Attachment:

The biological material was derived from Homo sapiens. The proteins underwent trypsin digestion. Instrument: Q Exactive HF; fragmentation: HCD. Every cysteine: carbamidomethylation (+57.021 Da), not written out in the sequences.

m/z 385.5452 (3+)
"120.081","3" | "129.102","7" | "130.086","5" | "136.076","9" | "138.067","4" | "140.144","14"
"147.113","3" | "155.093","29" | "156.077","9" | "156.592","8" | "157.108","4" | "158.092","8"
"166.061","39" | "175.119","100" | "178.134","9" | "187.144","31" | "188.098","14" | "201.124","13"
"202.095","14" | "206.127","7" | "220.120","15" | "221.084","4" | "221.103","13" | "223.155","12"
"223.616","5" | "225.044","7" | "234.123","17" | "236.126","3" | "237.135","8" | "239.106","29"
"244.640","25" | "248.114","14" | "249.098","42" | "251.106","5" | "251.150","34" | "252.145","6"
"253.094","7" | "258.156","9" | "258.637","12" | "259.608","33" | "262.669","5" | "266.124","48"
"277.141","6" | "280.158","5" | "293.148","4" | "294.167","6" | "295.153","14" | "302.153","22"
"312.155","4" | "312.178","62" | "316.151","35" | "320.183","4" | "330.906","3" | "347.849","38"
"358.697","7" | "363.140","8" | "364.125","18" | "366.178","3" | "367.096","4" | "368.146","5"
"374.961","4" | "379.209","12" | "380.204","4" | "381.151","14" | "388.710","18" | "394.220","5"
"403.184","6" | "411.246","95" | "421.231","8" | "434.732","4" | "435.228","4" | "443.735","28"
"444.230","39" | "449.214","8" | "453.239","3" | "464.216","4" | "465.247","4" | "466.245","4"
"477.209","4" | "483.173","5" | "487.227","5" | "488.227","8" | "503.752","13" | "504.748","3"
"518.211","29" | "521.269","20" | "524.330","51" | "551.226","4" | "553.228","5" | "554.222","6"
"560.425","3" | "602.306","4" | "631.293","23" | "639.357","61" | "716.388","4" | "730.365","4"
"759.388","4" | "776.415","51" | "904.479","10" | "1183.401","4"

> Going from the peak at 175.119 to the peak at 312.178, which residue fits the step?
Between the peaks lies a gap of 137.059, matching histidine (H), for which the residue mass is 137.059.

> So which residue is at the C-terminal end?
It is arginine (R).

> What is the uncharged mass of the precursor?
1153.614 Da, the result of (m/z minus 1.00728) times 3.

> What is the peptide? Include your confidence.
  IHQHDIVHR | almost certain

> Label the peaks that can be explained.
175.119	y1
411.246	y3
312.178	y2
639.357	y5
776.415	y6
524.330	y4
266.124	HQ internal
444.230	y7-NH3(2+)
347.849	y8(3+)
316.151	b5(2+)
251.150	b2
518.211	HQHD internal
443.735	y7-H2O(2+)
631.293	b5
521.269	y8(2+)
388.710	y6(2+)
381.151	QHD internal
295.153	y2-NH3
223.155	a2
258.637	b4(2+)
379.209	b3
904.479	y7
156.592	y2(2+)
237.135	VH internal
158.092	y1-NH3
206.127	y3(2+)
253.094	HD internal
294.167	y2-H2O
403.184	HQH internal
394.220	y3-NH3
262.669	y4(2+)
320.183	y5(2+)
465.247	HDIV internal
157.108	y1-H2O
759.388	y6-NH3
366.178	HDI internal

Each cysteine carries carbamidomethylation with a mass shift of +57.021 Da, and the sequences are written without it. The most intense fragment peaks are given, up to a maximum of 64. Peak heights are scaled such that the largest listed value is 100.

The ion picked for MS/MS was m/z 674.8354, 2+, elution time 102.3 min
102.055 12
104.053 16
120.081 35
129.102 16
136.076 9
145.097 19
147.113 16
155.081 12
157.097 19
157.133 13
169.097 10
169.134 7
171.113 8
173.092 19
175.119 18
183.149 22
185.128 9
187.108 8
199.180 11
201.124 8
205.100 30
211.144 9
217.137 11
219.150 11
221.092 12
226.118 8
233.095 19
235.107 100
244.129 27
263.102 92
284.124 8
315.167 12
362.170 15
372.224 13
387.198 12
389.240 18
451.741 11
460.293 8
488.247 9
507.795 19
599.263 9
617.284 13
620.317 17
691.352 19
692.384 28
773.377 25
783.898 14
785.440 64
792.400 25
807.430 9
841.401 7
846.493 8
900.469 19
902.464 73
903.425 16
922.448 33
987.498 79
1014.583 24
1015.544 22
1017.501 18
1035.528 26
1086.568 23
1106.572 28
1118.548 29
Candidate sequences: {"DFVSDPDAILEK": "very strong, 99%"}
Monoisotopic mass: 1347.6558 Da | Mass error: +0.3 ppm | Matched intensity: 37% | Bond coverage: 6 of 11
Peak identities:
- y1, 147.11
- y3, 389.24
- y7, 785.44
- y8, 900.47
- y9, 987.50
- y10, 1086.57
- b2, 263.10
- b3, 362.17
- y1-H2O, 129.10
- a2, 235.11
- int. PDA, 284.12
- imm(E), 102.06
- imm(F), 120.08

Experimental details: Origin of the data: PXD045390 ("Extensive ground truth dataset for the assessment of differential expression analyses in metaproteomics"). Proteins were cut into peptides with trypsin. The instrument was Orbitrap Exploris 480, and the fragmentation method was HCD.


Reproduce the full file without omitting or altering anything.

The biological material was derived from Homo sapiens. The proteins underwent trypsin digestion. Instrument: Q Exactive HF; fragmentation: HCD. Every cysteine: carbamidomethylation (+57.021 Da), not written out in the sequences.

m/z 385.5452 (3+)
"120.081","3" | "129.102","7" | "130.086","5" | "136.076","9" | "138.067","4" | "140.144","14"
"147.113","3" | "155.093","29" | "156.077","9" | "156.592","8" | "157.108","4" | "158.092","8"
"166.061","39" | "175.119","100" | "178.134","9" | "187.144","31" | "188.098","14" | "201.124","13"
"202.095","14" | "206.127","7" | "220.120","15" | "221.084","4" | "221.103","13" | "223.155","12"
"223.616","5" | "225.044","7" | "234.123","17" | "236.126","3" | "237.135","8" | "239.106","29"
"244.640","25" | "248.114","14" | "249.098","42" | "251.106","5" | "251.150","34" | "252.145","6"
"253.094","7" | "258.156","9" | "258.637","12" | "259.608","33" | "262.669","5" | "266.124","48"
"277.141","6" | "280.158","5" | "293.148","4" | "294.167","6" | "295.153","14" | "302.153","22"
"312.155","4" | "312.178","62" | "316.151","35" | "320.183","4" | "330.906","3" | "347.849","38"
"358.697","7" | "363.140","8" | "364.125","18" | "366.178","3" | "367.096","4" | "368.146","5"
"374.961","4" | "379.209","12" | "380.204","4" | "381.151","14" | "388.710","18" | "394.220","5"
"403.184","6" | "411.246","95" | "421.231","8" | "434.732","4" | "435.228","4" | "443.735","28"
"444.230","39" | "449.214","8" | "453.239","3" | "464.216","4" | "465.247","4" | "466.245","4"
"477.209","4" | "483.173","5" | "487.227","5" | "488.227","8" | "503.752","13" | "504.748","3"
"518.211","29" | "521.269","20" | "524.330","51" | "551.226","4" | "553.228","5" | "554.222","6"
"560.425","3" | "602.306","4" | "631.293","23" | "639.357","61" | "716.388","4" | "730.365","4"
"759.388","4" | "776.415","51" | "904.479","10" | "1183.401","4"

> Going from the peak at 175.119 to the peak at 312.178, which residue fits the step?
Between the peaks lies a gap of 137.059, matching histidine (H), for which the residue mass is 137.059.

> So which residue is at the C-terminal end?
It is arginine (R).

> What is the uncharged mass of the precursor?
1153.614 Da, the result of (m/z minus 1.00728) times 3.

> What is the peptide? Include your confidence.
  IHQHDIVHR | almost certain

> Label the peaks that can be explained.
175.119	y1
411.246	y3
312.178	y2
639.357	y5
776.415	y6
524.330	y4
266.124	HQ internal
444.230	y7-NH3(2+)
347.849	y8(3+)
316.151	b5(2+)
251.150	b2
518.211	HQHD internal
443.735	y7-H2O(2+)
631.293	b5
521.269	y8(2+)
388.710	y6(2+)
381.151	QHD internal
295.153	y2-NH3
223.155	a2
258.637	b4(2+)
379.209	b3
904.479	y7
156.592	y2(2+)
237.135	VH internal
158.092	y1-NH3
206.127	y3(2+)
253.094	HD internal
294.167	y2-H2O
403.184	HQH internal
394.220	y3-NH3
262.669	y4(2+)
320.183	y5(2+)
465.247	HDIV internal
157.108	y1-H2O
759.388	y6-NH3
366.178	HDI internal

Each cysteine carries carbamidomethylation with a mass shift of +57.021 Da, and the sequences are written without it. The most intense fragment peaks are given, up to a maximum of 64. Peak heights are scaled such that the largest listed value is 100.

The ion picked for MS/MS was m/z 674.8354, 2+, elution time 102.3 min
102.055 12
104.053 16
120.081 35
129.102 16
136.076 9
145.097 19
147.113 16
155.081 12
157.097 19
157.133 13
169.097 10
169.134 7
171.113 8
173.092 19
175.119 18
183.149 22
185.128 9
187.108 8
199.180 11
201.124 8
205.100 30
211.144 9
217.137 11
219.150 11
221.092 12
226.118 8
233.095 19
235.107 100
244.129 27
263.102 92
284.124 8
315.167 12
362.170 15
372.224 13
387.198 12
389.240 18
451.741 11
460.293 8
488.247 9
507.795 19
599.263 9
617.284 13
620.317 17
691.352 19
692.384 28
773.377 25
783.898 14
785.440 64
792.400 25
807.430 9
841.401 7
846.493 8
900.469 19
902.464 73
903.425 16
922.448 33
987.498 79
1014.583 24
1015.544 22
1017.501 18
1035.528 26
1086.568 23
1106.572 28
1118.548 29
Candidate sequences: {"DFVSDPDAILEK": "very strong, 99%"}
Monoisotopic mass: 1347.6558 Da | Mass error: +0.3 ppm | Matched intensity: 37% | Bond coverage: 6 of 11
Peak identities:
- y1, 147.11
- y3, 389.24
- y7, 785.44
- y8, 900.47
- y9, 987.50
- y10, 1086.57
- b2, 263.10
- b3, 362.17
- y1-H2O, 129.10
- a2, 235.11
- int. PDA, 284.12
- imm(E), 102.06
- imm(F), 120.08

Experimental details: Origin of the data: PXD045390 ("Extensive ground truth dataset for the assessment of differential expression analyses in metaproteomics"). Proteins were cut into peptides with trypsin. The instrument was Orbitrap Exploris 480, and the fragmentation method was HCD.